My first fabric choice for McCall's 9572 was green velvet, not crushed or panne, but regular velvet. However my internet searches did not turn up much in the way of regular velvet. The only site that had something similar to what I was looking for was Michael Levine. Their emerald green velvet was lovely, but at 30 bucks a yard for 45" wide fabric, it was too rich for my budget. I consoled myself that sewing bias seams in velvet isn't something you want to do on a deadline. Probably one of the smarter decisions of my life.
So right about the time I was admitting to myself that velvet wasn't going to happen, Sunni posted about wool crepe over on her blog. Ahhh wool crepe. Now that's a fabric that would drape well on the bias and wouldn't be a bear to sew. I checked out what colors Sunni had in stock and low and behold she had the perfect color of hunter green. The color pretty much sold me and 4 yards were soon on their way to me. People this color is GORGEOUS! My camera can not fully capture the lovely depth it has. Wish I could mail you all swatches or something so that you could behold it with your own eyes. Mmmmm fabric crush.
As you would expect, the wool crepe sewed up like a dream. I did line the bodice portion of the dress since wool feels a little itchy when it is next to my skin. My "chiffon" petticoat took care of shielding my legs from the bottom half of the dress.
This pattern has cut on facings that are folded over and catch stitched to the seams. The directions suggested finishing the edges with bias binding and calling the insides done. Personally this made me nervous since the entire neckline is on the bias. For my own peace of mind I fused the facing part of the bodice and then sewed twill tape right next to the area where the facings fold over. Then I drafted a lining pattern by tracing the bodice pieces and removing most of the facings, leaving only a 5/8" seam allowance to attach it.
Some polyester leopard lining was chosen from the stash and I then found out why this pattern didn't tell you to line the bodice. Ummm yeah, sewing 4 right angles is a complete pain in the ass. There was much ripping, clipping and cursing at past Heather. What the hell had she been thinking? Only by some miracle did I get that lining in without major puckering at every point. Maybe the sewing goddess likes Christmas cookies.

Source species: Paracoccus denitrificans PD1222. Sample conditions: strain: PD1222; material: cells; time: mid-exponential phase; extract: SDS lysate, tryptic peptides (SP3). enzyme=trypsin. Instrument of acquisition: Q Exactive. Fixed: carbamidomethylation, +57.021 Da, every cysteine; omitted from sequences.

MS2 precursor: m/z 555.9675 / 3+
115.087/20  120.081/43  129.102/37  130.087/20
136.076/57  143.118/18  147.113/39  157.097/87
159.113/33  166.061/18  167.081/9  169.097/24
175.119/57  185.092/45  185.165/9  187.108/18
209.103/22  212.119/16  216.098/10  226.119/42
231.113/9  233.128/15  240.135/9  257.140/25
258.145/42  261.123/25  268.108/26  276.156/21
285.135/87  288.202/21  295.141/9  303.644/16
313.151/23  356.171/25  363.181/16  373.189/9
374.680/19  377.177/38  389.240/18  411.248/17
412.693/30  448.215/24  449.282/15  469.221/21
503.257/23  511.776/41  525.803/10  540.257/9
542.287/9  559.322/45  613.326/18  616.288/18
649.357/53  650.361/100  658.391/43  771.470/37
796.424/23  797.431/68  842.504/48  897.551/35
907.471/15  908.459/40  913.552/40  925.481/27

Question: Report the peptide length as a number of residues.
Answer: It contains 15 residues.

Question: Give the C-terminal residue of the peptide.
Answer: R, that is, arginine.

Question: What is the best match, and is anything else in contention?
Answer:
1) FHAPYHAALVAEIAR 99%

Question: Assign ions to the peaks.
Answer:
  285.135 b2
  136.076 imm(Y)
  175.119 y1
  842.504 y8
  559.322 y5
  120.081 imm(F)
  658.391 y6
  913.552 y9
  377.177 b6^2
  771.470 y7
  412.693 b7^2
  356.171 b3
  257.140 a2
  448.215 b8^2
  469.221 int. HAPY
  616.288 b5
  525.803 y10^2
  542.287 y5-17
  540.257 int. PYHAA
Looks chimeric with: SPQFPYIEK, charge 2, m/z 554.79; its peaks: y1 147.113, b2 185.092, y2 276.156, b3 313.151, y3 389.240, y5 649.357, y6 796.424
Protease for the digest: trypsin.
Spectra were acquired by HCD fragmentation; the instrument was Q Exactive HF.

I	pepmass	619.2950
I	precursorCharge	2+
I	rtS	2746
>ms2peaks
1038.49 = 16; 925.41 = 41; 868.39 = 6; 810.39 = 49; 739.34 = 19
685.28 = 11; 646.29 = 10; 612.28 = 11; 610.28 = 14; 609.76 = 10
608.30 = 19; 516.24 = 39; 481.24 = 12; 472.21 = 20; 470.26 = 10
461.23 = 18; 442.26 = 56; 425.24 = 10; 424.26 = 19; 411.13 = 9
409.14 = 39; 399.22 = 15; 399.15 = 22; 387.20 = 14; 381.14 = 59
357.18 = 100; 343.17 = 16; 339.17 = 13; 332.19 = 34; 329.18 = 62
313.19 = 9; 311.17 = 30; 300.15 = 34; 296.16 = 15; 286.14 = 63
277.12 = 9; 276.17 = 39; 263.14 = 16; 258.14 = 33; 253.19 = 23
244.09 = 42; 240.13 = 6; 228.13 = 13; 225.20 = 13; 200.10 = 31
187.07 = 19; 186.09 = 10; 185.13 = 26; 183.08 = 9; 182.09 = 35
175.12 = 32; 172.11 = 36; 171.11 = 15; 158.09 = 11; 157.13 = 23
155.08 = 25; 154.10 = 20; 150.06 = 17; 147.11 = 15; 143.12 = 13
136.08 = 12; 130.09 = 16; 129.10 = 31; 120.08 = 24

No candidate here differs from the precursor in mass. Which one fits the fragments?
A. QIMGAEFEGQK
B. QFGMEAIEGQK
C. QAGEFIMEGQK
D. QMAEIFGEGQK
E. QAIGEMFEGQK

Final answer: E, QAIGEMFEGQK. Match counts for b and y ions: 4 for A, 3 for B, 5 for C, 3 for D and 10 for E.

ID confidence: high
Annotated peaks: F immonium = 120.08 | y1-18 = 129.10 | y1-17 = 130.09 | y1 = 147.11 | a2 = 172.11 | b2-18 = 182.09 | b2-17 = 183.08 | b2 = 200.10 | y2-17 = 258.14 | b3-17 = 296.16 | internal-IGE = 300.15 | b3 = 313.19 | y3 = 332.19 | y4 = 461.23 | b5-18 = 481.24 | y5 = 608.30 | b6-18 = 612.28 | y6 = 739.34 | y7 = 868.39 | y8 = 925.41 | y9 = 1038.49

The dress has a side zip for getting in and out of it. I was going to do a regular invisible zip because me and invisible zips are best buds. My local JoAnn's had other plans for me since the only green invisible zip color they had in stock was olive green. You had one job JoAnn's! Instead I had to buy a regular zip and hand pick it. BLARG.
It did not go well...at all. Just getting the one side of the zipper in took me half a day. Then I thought the zipper was done, unpicked it, and found that I hadn't hand stitched close enough to the tape and the entire seam allowance was free. GAHHHH! So let's just all admit that we have different talents and hand picked zippers isn't mine. However if you need an invisible zip sewn in with a perfect join in about 20 minutes then I'm the girl to call.
The rest of the insides are sergred and I finished the skirt with a small rolled hem as called for in the instructions. Thank god for audio books to distract you from endless hems.
The final step for my Christmas dress was to make a self covered belt. I lucked out and found a lady on Etsy who was destashing all of her of vintage belt kits. They were all added to my stash. Muhaaaa Mine!
This was my first time making a belt and it turned out OK for a beginner. Wool crepe isn't the best fabric to start with since it does like to ravel. At least the worst looking ravely bits are all on the back side and can't be seen when the belt is worn. Putting, "more self covered belts" on the to do list for this year, so that I can get better at the skill.
Ahhh, so those are all the details on the Christmas Dress. I was super pleased with how the whole thing turned out. The dress was very comfortable to wear and I loved how the hunter green color looked with the red accessories. It all went together just perfectly and I had that mental glow of a big project that turned out well.
Thanks for sticking with me through this series that took longer than planned. Now we can look forward to 2015 sewing. Hooray!
(Throwing in this less than great picture in because you should have at least one picture with a Christmas tree in the back. Look red petticoat!)